Douglas ladies football club work to cope with huge demand from U6 up

Since its foundation in 2008, there has been increased participation every year and considerable effort to accommodate every team
Douglas ladies football club work to cope with huge demand from U6 up

Laura O'Brien, Douglas, on the ball in last year's Cork LGFA Junior A final. Picture: Jim Coughlan.

FORMED in 2008, a constant demand for training and playing facilities is nothing new for Douglas ladies football club.

In terms of success, last season ultimately proved a disappointing one for a Douglas’ adult team who reached the 2020 Cork JAFC county decider.

An opening-round loss to Dohenys (0-9 to 1-8) was followed by a string of notable county championship victories.

Abhainn Dalla (4-13 to 0-12), Naomh Abán (2-15 to 1-9), Valley Rovers (1-10 to 2-5) and Dromtarriffe were all dispatched prior to a deserved county final appearance.

Valley Rovers were Douglas’ opponents in the final where the Brinny club gained revenge for their earlier championship defeat.

Inspired by Cork seniors Dara and Eimear Kiely, Rovers ran out deserving 2-17 to 2-3 winners.

Despite falling at the final hurdle, a talented Douglas panel will once again start the next junior A football county championship as one of the competition’s main contenders.

“We have a strong adult team with big numbers involved,” Douglas LGFA secretary Eamonn Murphy said.

“A lot of the players currently playing in that squad enjoyed success at minor and U21 level in recent years.

“There are a lot of good players coming through which is fantastic for a club only in existence since 2008. There is a great coaching team involved and led by Kieran McCarthy.”

Interestingly, last year saw a spike in the number of new club members signing up to play ladies football for Douglas.

It was the same for a lot of other city clubs with many families searching for additional sporting outlets as their younger children’s options were restricted due to lockdowns.

“We cater for girls aged 6 and upwards,” Eamonn Murphy said.

“Our club is divided into three sections: Street Leagues (U6 to U10), U11 to U16 and then our minors to adult, including U21. In terms of numbers, according to the official registration printed at the Cork convention each year, Douglas has just shy of 500 active members.

“We would have seen a big jump in club membership over the last couple of years. There was a particularly massive jump last year.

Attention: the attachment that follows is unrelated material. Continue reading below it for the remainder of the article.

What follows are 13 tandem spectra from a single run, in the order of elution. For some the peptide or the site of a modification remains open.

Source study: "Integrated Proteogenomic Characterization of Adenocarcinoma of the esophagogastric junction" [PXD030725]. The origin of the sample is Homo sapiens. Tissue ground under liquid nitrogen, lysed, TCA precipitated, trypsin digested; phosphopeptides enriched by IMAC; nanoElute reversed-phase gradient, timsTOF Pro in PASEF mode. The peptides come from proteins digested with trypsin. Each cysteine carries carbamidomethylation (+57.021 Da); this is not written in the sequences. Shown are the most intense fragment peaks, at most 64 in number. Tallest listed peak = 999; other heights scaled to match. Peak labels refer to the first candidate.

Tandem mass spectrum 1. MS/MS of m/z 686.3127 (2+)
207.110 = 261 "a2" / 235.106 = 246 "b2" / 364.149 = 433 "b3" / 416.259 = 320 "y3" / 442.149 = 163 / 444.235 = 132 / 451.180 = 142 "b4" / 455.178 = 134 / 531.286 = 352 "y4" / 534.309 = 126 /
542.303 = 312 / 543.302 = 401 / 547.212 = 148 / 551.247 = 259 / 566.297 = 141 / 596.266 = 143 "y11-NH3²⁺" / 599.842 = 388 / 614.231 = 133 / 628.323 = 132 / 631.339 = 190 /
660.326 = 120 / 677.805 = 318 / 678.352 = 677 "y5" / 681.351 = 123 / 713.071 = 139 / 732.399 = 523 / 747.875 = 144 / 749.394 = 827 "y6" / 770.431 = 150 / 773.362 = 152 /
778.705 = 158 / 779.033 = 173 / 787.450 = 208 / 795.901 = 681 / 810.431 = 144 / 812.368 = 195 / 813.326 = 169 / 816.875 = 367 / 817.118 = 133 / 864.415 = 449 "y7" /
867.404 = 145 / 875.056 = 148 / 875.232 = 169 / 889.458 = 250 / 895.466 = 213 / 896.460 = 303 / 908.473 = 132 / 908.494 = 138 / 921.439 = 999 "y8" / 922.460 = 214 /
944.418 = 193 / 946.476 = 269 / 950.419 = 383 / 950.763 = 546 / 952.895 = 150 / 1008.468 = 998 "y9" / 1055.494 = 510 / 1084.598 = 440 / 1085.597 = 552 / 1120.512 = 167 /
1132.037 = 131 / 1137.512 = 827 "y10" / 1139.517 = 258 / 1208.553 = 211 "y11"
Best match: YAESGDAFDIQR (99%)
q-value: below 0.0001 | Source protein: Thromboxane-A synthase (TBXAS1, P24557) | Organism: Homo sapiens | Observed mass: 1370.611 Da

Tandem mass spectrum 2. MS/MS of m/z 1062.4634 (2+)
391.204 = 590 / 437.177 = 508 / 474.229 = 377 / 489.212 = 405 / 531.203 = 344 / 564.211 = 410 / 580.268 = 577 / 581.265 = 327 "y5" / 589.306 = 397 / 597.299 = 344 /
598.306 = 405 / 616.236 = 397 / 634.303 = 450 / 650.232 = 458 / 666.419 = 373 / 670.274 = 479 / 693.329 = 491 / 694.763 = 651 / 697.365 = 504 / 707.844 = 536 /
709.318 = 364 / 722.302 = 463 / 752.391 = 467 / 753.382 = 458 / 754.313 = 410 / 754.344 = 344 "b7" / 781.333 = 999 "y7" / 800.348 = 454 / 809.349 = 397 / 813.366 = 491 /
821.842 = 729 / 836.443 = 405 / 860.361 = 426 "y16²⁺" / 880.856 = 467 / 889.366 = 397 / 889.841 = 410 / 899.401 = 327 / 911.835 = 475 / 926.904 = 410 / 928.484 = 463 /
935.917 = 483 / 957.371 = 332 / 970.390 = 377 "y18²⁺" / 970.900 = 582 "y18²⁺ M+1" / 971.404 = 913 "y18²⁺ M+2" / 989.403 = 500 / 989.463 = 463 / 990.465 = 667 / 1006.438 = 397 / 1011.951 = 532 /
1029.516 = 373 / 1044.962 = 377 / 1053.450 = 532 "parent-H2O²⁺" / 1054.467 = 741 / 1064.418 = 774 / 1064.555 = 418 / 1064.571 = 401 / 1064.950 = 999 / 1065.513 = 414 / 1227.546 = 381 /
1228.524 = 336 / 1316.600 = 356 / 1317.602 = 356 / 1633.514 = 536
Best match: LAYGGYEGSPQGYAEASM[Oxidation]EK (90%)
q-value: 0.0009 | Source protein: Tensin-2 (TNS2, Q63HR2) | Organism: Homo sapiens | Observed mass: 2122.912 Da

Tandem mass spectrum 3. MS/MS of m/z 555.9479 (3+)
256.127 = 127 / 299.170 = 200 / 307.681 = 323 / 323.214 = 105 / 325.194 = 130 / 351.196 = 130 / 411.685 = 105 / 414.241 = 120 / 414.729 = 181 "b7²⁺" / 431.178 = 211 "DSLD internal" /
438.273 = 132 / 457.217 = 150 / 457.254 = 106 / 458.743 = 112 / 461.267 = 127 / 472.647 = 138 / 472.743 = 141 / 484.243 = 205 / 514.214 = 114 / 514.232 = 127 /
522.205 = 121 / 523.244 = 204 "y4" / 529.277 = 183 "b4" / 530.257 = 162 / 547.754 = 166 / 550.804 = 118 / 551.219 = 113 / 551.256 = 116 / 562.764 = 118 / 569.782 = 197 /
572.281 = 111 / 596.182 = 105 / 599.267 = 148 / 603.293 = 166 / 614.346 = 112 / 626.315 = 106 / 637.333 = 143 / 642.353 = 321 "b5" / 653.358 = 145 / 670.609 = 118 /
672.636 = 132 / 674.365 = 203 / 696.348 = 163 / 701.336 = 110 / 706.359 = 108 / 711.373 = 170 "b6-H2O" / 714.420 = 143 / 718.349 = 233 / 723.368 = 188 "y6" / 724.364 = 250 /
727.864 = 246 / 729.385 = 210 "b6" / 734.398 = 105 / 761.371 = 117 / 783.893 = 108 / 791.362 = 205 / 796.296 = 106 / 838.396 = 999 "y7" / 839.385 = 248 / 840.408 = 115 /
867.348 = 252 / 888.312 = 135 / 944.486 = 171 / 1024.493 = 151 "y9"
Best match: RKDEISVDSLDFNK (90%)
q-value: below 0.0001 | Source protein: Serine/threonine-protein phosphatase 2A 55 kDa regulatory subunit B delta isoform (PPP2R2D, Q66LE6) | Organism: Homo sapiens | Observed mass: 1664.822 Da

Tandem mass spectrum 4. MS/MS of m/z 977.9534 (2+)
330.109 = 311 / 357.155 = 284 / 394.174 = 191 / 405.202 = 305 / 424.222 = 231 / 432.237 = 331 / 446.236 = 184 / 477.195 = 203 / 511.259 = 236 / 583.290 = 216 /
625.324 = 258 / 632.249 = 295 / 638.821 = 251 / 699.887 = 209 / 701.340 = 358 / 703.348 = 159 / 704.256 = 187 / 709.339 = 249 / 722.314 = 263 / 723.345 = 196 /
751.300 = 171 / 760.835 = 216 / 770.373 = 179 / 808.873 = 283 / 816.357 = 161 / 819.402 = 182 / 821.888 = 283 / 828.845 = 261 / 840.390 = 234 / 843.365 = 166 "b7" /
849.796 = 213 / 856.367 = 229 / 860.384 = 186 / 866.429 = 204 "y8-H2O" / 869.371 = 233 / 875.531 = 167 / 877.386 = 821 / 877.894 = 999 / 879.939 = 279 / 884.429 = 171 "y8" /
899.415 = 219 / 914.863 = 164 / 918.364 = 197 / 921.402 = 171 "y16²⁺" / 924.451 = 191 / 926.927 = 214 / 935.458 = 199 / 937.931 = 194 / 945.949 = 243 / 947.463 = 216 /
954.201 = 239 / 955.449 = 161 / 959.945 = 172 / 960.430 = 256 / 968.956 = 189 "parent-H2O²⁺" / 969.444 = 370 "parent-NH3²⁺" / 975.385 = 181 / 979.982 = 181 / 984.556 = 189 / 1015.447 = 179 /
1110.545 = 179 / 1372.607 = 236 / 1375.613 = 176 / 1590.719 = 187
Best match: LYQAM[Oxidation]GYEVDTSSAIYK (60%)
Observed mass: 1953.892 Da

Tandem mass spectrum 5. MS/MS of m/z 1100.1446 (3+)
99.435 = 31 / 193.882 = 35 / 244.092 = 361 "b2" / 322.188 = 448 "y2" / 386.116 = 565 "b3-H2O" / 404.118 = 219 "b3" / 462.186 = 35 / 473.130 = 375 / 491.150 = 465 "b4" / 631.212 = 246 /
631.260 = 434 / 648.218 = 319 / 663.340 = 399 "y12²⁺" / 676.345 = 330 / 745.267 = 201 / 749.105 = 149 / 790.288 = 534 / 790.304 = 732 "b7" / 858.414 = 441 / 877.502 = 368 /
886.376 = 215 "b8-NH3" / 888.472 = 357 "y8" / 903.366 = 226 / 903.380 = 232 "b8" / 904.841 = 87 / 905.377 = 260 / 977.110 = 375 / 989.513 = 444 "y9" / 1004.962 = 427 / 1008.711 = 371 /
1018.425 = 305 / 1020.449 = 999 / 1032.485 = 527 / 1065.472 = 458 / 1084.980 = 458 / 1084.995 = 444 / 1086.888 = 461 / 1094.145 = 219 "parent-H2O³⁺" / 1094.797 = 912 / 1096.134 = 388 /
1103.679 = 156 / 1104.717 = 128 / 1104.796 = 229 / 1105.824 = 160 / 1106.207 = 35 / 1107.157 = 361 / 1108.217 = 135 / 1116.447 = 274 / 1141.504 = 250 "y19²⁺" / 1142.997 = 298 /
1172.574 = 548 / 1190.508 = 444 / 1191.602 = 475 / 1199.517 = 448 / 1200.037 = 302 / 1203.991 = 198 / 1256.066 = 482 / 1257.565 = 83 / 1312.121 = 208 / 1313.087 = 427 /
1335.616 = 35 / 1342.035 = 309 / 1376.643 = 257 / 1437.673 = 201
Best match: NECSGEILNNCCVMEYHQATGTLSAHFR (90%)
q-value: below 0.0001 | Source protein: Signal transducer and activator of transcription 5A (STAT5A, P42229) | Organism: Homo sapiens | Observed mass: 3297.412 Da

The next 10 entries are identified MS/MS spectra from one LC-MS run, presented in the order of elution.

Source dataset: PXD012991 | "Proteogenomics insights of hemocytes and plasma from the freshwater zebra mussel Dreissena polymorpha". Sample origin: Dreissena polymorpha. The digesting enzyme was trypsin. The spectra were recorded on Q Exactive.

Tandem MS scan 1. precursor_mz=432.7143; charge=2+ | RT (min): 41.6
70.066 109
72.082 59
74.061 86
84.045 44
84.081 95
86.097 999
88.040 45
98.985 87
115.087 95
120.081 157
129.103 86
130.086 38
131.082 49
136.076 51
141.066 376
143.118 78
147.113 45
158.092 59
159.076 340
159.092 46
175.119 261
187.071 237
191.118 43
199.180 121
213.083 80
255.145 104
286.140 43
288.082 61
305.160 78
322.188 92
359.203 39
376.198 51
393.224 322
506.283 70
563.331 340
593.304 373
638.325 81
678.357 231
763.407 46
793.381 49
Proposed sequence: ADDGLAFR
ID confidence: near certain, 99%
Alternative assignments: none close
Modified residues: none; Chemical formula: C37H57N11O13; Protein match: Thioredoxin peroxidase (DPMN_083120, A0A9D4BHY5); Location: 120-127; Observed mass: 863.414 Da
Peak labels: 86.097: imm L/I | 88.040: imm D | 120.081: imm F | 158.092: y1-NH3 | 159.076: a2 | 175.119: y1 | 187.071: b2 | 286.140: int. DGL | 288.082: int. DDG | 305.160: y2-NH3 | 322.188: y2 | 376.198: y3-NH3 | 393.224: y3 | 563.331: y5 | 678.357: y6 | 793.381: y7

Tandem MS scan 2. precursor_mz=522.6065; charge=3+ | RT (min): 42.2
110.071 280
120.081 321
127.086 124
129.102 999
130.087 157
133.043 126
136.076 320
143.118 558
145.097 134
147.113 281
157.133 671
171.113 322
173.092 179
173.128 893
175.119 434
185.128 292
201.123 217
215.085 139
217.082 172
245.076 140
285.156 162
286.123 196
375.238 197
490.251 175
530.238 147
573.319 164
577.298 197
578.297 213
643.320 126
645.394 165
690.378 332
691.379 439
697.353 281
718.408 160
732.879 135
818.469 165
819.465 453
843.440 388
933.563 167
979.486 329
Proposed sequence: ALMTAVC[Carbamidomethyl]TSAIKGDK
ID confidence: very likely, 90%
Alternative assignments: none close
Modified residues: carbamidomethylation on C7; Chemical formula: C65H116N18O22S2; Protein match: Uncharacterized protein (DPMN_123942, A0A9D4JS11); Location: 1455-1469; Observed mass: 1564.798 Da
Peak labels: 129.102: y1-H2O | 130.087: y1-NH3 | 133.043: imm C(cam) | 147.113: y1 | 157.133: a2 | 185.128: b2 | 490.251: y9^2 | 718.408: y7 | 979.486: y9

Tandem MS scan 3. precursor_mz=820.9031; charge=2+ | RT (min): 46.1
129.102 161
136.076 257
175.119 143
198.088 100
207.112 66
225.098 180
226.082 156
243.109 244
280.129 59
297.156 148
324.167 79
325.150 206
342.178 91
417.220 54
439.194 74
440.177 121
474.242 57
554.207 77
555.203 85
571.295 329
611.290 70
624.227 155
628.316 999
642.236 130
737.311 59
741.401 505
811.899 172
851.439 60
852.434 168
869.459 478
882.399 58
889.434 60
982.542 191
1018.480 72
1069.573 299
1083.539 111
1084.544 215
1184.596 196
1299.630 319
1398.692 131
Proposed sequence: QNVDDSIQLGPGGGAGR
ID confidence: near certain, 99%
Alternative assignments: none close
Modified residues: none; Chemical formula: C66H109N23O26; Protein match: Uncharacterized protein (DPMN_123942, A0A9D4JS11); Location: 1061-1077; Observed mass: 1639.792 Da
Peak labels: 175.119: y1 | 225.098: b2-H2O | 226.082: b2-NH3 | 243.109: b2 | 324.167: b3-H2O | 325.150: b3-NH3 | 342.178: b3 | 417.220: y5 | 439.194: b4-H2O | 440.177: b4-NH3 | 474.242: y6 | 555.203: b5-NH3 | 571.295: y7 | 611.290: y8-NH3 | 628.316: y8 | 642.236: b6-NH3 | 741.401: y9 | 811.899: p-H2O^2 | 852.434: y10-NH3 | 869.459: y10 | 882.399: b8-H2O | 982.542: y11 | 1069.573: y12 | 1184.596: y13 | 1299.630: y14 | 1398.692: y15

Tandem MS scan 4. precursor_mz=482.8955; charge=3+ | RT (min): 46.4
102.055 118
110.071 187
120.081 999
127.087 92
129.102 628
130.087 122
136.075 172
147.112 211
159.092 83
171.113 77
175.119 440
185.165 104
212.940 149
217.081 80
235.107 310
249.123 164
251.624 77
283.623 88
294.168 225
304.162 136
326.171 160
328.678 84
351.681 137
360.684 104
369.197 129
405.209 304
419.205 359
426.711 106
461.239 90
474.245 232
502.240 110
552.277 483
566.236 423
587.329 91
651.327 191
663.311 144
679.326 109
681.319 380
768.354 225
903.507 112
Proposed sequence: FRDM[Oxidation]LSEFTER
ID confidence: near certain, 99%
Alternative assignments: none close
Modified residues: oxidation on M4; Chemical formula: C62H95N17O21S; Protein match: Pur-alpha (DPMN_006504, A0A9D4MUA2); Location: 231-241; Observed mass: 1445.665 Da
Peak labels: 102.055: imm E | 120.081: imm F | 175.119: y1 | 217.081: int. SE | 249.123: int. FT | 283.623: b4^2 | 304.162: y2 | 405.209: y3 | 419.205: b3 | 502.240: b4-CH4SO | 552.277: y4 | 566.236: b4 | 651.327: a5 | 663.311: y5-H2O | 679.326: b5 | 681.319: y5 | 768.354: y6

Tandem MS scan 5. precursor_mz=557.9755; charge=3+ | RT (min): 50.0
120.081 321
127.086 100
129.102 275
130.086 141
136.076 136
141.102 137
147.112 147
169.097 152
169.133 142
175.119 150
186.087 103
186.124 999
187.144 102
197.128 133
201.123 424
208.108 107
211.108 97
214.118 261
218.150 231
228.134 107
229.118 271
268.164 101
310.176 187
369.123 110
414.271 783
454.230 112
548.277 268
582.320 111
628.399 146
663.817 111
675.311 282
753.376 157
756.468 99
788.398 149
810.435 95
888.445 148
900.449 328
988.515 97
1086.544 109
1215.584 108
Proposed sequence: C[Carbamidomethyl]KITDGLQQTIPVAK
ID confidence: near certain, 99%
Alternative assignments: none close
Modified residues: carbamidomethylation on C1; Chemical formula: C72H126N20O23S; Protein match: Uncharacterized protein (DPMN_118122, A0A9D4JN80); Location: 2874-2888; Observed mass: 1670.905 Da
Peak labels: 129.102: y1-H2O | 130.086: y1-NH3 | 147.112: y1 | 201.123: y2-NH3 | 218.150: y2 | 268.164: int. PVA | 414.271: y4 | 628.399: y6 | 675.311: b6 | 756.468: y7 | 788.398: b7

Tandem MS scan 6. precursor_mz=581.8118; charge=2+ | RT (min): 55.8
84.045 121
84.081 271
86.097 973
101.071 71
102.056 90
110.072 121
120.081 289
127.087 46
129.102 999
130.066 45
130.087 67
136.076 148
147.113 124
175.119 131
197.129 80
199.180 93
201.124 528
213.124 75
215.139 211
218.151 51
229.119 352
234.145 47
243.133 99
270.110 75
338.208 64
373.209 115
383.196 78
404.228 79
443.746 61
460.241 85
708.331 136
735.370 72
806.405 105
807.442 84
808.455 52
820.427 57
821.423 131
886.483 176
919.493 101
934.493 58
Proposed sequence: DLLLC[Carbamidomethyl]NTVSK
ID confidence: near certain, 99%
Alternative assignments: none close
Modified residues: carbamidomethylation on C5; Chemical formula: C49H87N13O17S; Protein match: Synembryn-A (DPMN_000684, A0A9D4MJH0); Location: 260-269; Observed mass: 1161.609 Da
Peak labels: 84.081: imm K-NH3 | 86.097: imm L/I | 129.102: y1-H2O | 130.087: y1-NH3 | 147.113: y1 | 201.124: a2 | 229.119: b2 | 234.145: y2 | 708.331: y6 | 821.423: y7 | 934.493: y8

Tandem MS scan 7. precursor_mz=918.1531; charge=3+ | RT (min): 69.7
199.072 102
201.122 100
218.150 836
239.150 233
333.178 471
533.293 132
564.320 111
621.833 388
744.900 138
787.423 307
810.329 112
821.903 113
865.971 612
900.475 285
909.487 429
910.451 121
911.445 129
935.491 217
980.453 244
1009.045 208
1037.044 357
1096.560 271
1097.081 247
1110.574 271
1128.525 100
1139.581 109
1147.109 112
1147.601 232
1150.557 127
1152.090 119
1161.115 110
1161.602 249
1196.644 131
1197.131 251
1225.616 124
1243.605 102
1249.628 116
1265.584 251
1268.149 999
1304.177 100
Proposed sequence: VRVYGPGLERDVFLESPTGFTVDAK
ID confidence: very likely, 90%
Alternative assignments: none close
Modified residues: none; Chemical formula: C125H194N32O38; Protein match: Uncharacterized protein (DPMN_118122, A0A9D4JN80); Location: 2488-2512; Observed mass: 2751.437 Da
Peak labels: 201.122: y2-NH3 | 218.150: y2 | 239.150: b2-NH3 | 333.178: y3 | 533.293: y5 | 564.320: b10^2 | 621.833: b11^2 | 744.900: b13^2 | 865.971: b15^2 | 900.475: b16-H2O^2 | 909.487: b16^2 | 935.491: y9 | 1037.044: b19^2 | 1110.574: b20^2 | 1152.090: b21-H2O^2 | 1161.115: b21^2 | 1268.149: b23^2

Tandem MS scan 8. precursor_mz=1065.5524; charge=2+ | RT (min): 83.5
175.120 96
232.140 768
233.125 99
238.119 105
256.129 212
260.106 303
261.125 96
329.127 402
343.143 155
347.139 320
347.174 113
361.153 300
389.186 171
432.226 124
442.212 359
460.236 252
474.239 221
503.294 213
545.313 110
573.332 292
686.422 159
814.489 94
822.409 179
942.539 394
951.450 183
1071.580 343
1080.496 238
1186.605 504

“That would have been to do with a surge in the number of U6s signing up. It was the same for a lot of other clubs too, from speaking with other club secretaries. We now have close to 90 U6s playing ladies football for Douglas.

“A lot of indoor sports including gymnastics, swimming and basketball were put on hold last year.

“That resulted in a big take-up in ladies football because it was an outdoor sport and non-contact training was possible.”

Apart from those impressive numbers playing football at Douglas’ youngest grade, the progressive club is also catering for approximately 30 players at each of their older grades up to U16.


Yet, dealing with those large playing numbers brings the constant pressure of having suitable facilities available to train in or host matches. Eamonn Murphy admits it is a constant issue that Douglas LGFA faces each and every year.

“Between all of our teams, the membership is absolutely huge but as for ladies football, the biggest issue remains pitch access.

That’s why the club is fortunate to have such great support from Douglas Community School. Pat Barry is the school’s principal and has been fantastic to us.

“He allows Douglas LGFA to use the school’s main school pitch and we also use another pitch for our street league grades. It is a fantastic facility because it is all enclosed and we have parking facilities as well.

“Three or four of the club’s teams also use Tramore Valley Park for some of their training sessions.

“Our junior teams have access to Redmonds GAA pitch as well. Obviously, use of all these facilities comes at a cost. So, we have to fundraise quite a bit to meet the cost of pitch rental.”

Yet, despite all those overheads and pitch demands, Douglas LGFA continues to thrive. None of that would be possible, however, without the club’s excellent relationship with Douglas GAA.

“Douglas GAA club have always been very good to us even though they have the same kind of demands on their own playing facilities,” Murphy added.

“To be fair to them, they have always accommodated us whenever we have asked to play a big ladies football game there.

“We are extremely grateful for that. Whenever we have need them they have been there for us.”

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